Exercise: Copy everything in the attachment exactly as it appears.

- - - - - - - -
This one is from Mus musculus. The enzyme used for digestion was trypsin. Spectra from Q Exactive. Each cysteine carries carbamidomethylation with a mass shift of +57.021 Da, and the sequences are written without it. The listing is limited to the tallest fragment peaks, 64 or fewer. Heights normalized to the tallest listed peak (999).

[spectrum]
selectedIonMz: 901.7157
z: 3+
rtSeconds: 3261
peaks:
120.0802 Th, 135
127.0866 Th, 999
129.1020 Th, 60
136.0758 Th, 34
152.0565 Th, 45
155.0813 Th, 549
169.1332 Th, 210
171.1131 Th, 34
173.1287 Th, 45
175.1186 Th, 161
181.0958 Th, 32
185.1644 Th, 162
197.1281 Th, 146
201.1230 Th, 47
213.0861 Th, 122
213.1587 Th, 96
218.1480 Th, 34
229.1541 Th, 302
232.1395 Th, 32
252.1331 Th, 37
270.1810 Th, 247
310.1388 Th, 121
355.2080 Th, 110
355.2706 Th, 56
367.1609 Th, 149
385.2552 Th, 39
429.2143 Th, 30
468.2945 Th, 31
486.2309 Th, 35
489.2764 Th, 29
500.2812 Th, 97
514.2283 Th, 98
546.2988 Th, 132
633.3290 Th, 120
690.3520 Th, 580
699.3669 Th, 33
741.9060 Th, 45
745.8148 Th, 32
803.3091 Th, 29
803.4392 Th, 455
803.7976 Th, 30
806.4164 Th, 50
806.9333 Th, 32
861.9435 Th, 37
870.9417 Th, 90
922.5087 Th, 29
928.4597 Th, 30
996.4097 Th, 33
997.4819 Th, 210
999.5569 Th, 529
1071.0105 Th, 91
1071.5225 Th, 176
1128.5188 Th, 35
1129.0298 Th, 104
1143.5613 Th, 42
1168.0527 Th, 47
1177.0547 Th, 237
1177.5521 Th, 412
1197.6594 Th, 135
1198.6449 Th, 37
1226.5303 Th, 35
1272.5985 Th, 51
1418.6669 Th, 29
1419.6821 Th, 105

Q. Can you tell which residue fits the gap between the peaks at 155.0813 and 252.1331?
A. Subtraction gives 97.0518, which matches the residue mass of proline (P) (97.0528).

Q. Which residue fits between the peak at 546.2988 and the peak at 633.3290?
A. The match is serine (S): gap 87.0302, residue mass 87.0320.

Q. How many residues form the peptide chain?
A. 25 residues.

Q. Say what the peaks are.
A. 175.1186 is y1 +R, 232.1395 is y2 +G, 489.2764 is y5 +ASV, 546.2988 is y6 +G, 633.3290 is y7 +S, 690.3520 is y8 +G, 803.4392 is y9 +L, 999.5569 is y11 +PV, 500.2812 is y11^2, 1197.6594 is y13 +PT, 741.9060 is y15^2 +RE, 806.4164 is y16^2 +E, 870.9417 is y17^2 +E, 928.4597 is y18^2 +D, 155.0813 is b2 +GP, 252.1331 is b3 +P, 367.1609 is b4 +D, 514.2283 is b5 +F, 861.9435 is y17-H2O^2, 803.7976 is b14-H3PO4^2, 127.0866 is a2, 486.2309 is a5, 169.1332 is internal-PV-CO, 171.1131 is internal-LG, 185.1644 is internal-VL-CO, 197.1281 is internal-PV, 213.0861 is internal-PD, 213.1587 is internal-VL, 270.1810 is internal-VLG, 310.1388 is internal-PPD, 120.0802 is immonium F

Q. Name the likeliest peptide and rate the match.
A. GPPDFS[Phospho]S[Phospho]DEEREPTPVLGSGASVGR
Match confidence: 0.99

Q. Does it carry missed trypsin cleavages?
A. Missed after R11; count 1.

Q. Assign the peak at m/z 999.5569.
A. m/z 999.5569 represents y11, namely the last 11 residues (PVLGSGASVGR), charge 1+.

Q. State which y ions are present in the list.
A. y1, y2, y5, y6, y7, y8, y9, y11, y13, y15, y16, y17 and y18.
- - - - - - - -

This one is from Mus musculus. The enzyme used for digestion was trypsin. Spectra from Q Exactive. Each cysteine carries carbamidomethylation with a mass shift of +57.021 Da, and the sequences are written without it. The listing is limited to the tallest fragment peaks, 64 or fewer. Heights normalized to the tallest listed peak (999).

[spectrum]
selectedIonMz: 901.7157
z: 3+
rtSeconds: 3261
peaks:
120.0802 Th, 135
127.0866 Th, 999
129.1020 Th, 60
136.0758 Th, 34
152.0565 Th, 45
155.0813 Th, 549
169.1332 Th, 210
171.1131 Th, 34
173.1287 Th, 45
175.1186 Th, 161
181.0958 Th, 32
185.1644 Th, 162
197.1281 Th, 146
201.1230 Th, 47
213.0861 Th, 122
213.1587 Th, 96
218.1480 Th, 34
229.1541 Th, 302
232.1395 Th, 32
252.1331 Th, 37
270.1810 Th, 247
310.1388 Th, 121
355.2080 Th, 110
355.2706 Th, 56
367.1609 Th, 149
385.2552 Th, 39
429.2143 Th, 30
468.2945 Th, 31
486.2309 Th, 35
489.2764 Th, 29
500.2812 Th, 97
514.2283 Th, 98
546.2988 Th, 132
633.3290 Th, 120
690.3520 Th, 580
699.3669 Th, 33
741.9060 Th, 45
745.8148 Th, 32
803.3091 Th, 29
803.4392 Th, 455
803.7976 Th, 30
806.4164 Th, 50
806.9333 Th, 32
861.9435 Th, 37
870.9417 Th, 90
922.5087 Th, 29
928.4597 Th, 30
996.4097 Th, 33
997.4819 Th, 210
999.5569 Th, 529
1071.0105 Th, 91
1071.5225 Th, 176
1128.5188 Th, 35
1129.0298 Th, 104
1143.5613 Th, 42
1168.0527 Th, 47
1177.0547 Th, 237
1177.5521 Th, 412
1197.6594 Th, 135
1198.6449 Th, 37
1226.5303 Th, 35
1272.5985 Th, 51
1418.6669 Th, 29
1419.6821 Th, 105

Q. Can you tell which residue fits the gap between the peaks at 155.0813 and 252.1331?
A. Subtraction gives 97.0518, which matches the residue mass of proline (P) (97.0528).

Q. Which residue fits between the peak at 546.2988 and the peak at 633.3290?
A. The match is serine (S): gap 87.0302, residue mass 87.0320.

Q. How many residues form the peptide chain?
A. 25 residues.

Q. Say what the peaks are.
A. 175.1186 is y1 +R, 232.1395 is y2 +G, 489.2764 is y5 +ASV, 546.2988 is y6 +G, 633.3290 is y7 +S, 690.3520 is y8 +G, 803.4392 is y9 +L, 999.5569 is y11 +PV, 500.2812 is y11^2, 1197.6594 is y13 +PT, 741.9060 is y15^2 +RE, 806.4164 is y16^2 +E, 870.9417 is y17^2 +E, 928.4597 is y18^2 +D, 155.0813 is b2 +GP, 252.1331 is b3 +P, 367.1609 is b4 +D, 514.2283 is b5 +F, 861.9435 is y17-H2O^2, 803.7976 is b14-H3PO4^2, 127.0866 is a2, 486.2309 is a5, 169.1332 is internal-PV-CO, 171.1131 is internal-LG, 185.1644 is internal-VL-CO, 197.1281 is internal-PV, 213.0861 is internal-PD, 213.1587 is internal-VL, 270.1810 is internal-VLG, 310.1388 is internal-PPD, 120.0802 is immonium F

Q. Name the likeliest peptide and rate the match.
A. GPPDFS[Phospho]S[Phospho]DEEREPTPVLGSGASVGR
Match confidence: 0.99

Q. Does it carry missed trypsin cleavages?
A. Missed after R11; count 1.

Q. Assign the peak at m/z 999.5569.
A. m/z 999.5569 represents y11, namely the last 11 residues (PVLGSGASVGR), charge 1+.

Q. State which y ions are present in the list.
A. y1, y2, y5, y6, y7, y8, y9, y11, y13, y15, y16, y17 and y18.